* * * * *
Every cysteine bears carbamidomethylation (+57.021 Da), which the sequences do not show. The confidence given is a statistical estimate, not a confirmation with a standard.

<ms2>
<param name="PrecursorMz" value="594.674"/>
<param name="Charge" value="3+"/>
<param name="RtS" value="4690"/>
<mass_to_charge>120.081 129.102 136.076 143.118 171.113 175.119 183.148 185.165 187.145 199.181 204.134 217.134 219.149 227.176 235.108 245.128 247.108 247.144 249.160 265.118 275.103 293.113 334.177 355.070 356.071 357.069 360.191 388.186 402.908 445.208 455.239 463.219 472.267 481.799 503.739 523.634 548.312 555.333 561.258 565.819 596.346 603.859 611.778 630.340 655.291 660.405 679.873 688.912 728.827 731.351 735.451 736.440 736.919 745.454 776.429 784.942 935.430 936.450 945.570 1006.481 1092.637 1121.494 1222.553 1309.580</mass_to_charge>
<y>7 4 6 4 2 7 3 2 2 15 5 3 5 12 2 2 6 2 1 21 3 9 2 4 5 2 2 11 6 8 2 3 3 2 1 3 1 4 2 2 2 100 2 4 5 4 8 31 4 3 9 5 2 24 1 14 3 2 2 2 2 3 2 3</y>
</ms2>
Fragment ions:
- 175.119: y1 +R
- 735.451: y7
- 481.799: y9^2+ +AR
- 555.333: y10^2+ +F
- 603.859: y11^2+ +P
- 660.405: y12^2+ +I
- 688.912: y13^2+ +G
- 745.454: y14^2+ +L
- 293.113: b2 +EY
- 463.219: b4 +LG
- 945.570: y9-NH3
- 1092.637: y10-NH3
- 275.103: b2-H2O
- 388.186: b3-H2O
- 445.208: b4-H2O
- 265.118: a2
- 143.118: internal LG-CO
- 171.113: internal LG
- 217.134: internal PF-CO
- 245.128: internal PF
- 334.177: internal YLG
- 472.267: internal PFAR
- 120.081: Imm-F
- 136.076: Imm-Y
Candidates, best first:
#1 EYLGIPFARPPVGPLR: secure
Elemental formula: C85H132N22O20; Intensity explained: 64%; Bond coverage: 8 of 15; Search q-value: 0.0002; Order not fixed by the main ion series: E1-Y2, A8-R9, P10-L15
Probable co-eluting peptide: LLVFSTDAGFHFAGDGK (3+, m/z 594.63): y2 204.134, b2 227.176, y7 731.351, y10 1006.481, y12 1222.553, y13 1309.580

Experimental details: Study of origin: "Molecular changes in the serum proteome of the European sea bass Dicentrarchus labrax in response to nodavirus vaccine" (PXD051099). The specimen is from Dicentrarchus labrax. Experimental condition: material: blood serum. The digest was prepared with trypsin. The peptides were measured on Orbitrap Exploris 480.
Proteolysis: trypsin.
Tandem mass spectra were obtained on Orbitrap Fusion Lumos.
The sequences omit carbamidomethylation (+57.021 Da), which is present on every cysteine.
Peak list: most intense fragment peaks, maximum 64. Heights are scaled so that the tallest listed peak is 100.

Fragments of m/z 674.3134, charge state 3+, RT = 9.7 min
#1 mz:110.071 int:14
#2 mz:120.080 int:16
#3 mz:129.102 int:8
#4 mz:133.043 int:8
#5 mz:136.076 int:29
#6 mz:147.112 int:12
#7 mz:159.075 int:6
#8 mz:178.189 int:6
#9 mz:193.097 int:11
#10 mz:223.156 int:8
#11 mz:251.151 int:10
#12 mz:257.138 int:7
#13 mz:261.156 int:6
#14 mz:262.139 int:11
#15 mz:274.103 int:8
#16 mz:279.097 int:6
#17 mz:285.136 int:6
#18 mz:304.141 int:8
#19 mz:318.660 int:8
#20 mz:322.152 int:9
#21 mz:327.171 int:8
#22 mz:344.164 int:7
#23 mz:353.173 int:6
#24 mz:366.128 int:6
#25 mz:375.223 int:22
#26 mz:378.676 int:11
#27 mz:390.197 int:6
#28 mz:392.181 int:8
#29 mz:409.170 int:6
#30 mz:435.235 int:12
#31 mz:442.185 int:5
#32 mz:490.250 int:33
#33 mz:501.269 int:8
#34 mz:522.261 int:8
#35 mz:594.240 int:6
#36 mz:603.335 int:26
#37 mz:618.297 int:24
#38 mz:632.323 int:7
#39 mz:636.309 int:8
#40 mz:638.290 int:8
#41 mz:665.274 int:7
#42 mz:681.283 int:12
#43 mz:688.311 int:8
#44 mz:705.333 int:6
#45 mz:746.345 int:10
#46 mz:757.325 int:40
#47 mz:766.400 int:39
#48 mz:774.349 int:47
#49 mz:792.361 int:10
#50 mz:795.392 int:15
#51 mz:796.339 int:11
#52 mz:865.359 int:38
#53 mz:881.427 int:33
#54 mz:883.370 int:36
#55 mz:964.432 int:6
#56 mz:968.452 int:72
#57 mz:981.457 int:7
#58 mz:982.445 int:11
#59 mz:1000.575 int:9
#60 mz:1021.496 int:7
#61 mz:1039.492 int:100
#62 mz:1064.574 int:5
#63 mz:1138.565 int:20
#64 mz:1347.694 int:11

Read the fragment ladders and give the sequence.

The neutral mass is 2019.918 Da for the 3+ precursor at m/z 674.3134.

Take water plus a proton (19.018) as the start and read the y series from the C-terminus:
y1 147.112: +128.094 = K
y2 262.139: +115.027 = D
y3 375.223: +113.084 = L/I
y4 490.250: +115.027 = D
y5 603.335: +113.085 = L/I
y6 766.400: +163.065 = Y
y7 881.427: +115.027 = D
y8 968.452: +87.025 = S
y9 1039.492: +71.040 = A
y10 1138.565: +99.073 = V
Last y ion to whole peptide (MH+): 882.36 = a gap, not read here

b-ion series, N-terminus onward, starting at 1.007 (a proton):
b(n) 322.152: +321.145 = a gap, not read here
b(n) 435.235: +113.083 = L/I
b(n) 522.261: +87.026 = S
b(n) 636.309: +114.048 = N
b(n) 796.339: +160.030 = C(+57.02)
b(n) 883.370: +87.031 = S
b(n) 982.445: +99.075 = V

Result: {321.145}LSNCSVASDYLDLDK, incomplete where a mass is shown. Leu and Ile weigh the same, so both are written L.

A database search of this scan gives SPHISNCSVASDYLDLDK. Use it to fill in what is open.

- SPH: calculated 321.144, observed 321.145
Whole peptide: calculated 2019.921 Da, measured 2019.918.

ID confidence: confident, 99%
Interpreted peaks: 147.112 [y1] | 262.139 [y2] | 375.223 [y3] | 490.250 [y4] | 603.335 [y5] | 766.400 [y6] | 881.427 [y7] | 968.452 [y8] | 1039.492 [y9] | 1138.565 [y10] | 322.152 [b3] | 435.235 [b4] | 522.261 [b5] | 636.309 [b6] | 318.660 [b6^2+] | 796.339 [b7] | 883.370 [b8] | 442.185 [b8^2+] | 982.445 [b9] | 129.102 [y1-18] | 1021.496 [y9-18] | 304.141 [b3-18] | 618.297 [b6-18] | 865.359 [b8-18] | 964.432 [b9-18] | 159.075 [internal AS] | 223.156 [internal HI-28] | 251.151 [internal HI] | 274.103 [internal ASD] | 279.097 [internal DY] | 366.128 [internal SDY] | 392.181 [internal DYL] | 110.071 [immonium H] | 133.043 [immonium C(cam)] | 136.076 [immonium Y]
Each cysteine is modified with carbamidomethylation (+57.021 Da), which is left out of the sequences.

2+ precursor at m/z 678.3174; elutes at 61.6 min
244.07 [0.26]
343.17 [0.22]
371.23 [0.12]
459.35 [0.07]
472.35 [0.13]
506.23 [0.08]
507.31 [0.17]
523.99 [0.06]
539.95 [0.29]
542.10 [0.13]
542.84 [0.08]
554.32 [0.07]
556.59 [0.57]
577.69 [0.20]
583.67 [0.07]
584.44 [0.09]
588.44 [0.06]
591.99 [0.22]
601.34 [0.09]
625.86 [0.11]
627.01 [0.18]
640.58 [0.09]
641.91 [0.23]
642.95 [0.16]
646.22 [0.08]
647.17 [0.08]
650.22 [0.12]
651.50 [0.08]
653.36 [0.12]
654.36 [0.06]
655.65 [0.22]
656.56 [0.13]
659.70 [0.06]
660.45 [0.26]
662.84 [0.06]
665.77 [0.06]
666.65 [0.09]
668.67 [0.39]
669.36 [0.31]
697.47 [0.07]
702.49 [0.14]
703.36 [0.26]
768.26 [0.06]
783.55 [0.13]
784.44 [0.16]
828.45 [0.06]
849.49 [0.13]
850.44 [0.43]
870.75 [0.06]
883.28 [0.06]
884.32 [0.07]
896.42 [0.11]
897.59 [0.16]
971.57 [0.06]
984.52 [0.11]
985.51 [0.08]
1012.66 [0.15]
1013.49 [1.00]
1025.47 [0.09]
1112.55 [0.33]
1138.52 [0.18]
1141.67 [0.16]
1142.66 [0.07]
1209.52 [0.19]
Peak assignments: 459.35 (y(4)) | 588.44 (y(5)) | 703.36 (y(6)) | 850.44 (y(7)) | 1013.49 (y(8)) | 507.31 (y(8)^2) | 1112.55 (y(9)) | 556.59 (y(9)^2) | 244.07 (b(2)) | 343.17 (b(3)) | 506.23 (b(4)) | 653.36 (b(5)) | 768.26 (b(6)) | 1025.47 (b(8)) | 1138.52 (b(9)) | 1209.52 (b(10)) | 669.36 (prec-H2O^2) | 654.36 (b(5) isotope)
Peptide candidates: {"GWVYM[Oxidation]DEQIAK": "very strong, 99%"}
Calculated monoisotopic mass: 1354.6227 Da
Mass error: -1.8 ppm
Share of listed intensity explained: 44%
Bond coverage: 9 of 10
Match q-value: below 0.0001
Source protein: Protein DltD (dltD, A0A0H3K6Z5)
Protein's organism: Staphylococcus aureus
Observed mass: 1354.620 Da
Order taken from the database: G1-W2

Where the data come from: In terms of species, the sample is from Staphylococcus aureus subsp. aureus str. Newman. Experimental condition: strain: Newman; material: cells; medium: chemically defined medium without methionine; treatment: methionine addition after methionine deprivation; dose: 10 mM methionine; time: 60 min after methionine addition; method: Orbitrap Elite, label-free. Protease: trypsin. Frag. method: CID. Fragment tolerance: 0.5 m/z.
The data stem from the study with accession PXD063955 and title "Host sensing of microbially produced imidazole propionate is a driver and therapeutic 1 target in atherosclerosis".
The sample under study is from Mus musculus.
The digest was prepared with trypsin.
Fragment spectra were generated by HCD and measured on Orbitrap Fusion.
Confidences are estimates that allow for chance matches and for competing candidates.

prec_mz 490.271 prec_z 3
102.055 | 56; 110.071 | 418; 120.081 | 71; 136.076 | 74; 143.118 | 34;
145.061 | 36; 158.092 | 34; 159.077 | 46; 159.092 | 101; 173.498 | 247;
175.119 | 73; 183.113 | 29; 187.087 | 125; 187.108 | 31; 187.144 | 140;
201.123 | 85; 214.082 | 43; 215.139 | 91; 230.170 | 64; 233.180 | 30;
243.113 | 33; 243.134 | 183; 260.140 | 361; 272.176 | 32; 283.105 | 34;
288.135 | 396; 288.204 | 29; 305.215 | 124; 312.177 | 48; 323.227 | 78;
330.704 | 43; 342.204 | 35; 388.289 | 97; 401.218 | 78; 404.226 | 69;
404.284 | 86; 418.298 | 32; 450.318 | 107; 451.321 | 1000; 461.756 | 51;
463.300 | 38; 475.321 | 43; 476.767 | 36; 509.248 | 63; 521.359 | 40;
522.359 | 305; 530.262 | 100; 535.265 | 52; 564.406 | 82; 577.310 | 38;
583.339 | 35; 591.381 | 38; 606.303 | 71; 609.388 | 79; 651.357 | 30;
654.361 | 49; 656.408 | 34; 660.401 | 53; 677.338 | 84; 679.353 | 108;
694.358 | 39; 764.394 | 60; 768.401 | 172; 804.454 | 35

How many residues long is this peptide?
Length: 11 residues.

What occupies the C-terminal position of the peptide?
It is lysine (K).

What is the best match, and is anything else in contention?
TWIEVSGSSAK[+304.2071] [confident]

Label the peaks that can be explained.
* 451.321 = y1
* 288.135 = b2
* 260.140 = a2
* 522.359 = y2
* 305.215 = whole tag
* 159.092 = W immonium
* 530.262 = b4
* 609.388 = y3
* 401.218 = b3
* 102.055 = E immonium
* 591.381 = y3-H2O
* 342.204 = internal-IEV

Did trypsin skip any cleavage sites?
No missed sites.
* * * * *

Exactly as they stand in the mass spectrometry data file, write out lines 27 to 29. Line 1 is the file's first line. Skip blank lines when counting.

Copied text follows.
- 171.113: internal LG
- 217.134: internal PF-CO
- 245.128: internal PF